Analytical Chemistry

Microsampling tools for collecting, processing, and storing blood at the point-of-care

Authors

Abstract

In the wake of the COVID-19 global pandemic, self-administered microsampling tools have reemerged as an effective means to maintain routine healthcare assessments without inundating hospitals or clinics. Fingerstick collection of blood is easily performed at home, in the workplace, or at the point-of-care, obviating the need for a trained phlebotomist. While the initial collection of blood is facile, the diagnostic or clinical utility of the sample is dependent on how the sample is processed and stored prior to transport to an analytical laboratory. The past decade has seen incredible innovation for the development of new materials and technologies to collect low-volume samples of blood with excellent precision that operate independently of the hematocrit effect. The final application of that blood (i.e., the test to be performed) ultimately dictates the collection and storage approach as certain materials or chemical reagents can render a sample diagnostically useless. Consequently, there is not a single microsampling tool that is capable of addressing every clinical need at this time. In this review, we highlight technologies designed for patient-centric microsampling blood at the point-of-care and discuss their utility for quantitative sampling as a function of collection material and technique. In addition to surveying methods for collecting and storing whole blood, we emphasize the need for direct separation of the cellular and liquid components of blood to produce cell-free plasma to expand clinical utility. Integrating advanced functionality while maintaining simple user operation presents a viable means of revolutionizing self-administered microsampling, establishing new avenues for innovation in materials science, and expanding access to healthcare.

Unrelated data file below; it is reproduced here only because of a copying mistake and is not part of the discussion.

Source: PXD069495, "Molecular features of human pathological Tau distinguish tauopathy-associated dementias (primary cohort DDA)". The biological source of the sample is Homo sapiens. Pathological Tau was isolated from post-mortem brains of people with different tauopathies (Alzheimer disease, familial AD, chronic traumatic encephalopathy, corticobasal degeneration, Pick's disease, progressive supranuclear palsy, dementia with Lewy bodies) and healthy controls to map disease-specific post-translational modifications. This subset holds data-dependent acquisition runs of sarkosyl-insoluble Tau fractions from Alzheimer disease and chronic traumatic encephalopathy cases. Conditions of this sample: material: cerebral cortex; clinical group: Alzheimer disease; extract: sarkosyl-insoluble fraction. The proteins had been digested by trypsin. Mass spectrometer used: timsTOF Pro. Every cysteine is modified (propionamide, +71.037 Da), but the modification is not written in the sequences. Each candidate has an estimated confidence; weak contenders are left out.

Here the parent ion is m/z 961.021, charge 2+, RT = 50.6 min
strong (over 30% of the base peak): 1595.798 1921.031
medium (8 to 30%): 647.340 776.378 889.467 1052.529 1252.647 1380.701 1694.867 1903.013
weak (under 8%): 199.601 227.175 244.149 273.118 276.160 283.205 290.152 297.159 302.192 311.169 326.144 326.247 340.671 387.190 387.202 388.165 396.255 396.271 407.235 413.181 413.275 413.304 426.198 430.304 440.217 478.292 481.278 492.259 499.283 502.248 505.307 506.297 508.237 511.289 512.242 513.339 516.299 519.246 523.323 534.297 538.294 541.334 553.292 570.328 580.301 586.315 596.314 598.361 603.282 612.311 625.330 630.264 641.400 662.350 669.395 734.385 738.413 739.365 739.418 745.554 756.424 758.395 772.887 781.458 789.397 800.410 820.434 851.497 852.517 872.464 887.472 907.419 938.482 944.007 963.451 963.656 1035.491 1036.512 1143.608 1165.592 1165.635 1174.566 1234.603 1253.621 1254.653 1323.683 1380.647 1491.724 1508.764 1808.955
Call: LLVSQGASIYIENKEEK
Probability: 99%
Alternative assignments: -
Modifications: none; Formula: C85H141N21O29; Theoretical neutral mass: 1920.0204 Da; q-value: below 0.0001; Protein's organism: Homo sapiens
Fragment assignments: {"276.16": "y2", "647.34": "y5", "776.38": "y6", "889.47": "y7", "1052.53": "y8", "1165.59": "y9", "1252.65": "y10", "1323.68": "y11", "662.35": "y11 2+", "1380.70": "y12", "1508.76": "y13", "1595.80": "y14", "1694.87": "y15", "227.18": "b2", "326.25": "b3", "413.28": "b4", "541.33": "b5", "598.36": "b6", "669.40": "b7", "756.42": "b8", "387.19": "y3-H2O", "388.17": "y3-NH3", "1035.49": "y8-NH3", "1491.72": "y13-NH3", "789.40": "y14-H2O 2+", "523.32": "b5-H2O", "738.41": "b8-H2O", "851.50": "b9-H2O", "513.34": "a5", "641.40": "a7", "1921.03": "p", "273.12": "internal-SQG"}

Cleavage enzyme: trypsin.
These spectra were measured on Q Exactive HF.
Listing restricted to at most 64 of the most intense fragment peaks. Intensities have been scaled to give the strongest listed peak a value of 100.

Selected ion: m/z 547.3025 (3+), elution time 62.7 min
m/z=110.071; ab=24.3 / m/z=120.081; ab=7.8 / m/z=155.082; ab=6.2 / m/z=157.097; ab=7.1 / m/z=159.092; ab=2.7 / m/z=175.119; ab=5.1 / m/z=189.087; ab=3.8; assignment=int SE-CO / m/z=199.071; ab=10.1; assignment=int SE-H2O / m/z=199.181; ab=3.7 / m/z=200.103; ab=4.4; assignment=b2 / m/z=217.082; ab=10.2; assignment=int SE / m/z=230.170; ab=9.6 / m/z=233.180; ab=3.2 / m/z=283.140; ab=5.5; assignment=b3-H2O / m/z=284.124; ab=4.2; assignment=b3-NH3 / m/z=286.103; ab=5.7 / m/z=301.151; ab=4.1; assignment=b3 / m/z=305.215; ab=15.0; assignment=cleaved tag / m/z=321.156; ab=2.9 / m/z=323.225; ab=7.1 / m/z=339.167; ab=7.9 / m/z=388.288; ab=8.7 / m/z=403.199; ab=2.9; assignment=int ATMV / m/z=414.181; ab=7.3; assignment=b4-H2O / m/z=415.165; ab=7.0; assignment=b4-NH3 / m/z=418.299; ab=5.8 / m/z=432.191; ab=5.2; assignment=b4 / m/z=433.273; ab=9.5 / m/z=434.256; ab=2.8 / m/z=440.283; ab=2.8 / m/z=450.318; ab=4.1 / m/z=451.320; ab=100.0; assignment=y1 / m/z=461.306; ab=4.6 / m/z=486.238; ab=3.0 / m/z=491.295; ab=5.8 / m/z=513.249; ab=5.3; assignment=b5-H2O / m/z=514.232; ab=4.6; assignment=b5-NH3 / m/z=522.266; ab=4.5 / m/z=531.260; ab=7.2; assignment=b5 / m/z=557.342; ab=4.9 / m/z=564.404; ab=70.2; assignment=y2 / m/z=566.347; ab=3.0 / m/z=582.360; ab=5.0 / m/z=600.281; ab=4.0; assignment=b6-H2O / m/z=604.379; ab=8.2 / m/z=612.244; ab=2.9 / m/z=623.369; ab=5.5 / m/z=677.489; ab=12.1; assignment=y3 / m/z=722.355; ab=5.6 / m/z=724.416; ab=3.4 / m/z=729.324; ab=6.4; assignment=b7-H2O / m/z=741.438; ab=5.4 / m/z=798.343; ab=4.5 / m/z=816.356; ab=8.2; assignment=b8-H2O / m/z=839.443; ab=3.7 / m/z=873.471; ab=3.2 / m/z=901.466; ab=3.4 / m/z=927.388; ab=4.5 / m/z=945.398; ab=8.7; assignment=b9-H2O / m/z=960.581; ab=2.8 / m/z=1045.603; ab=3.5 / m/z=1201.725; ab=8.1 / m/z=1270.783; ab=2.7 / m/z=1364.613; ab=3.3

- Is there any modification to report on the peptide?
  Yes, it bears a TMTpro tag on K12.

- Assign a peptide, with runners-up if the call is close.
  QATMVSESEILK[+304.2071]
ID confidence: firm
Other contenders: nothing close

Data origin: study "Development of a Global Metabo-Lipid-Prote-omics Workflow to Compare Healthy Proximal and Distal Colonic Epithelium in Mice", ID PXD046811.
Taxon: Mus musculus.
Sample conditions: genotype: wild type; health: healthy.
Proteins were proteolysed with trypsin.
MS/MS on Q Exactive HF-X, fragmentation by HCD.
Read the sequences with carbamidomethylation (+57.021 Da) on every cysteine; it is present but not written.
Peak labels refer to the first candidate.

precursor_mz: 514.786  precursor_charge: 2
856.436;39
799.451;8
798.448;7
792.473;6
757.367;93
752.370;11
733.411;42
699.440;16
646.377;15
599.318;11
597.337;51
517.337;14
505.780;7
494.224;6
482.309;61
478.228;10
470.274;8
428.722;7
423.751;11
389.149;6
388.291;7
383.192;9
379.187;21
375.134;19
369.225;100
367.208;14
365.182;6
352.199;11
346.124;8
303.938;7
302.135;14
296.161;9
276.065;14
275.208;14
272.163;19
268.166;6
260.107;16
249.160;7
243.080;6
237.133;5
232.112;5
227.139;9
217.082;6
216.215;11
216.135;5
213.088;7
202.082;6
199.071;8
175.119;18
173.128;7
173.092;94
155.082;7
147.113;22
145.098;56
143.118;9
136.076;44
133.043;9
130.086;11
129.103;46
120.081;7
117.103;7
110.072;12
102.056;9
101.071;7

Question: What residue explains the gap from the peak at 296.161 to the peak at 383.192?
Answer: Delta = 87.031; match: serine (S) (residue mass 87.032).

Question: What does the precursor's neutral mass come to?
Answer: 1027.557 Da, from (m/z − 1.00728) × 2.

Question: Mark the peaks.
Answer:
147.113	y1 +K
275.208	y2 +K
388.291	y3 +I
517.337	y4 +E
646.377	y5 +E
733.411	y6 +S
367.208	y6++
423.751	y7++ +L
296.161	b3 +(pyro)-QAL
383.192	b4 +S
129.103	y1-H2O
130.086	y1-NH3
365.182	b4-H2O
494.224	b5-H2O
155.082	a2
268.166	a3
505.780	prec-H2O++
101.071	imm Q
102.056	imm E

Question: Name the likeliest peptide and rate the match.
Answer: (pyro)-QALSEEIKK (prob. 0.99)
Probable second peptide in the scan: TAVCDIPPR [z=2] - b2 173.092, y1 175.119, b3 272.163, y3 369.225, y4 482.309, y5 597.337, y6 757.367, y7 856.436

Content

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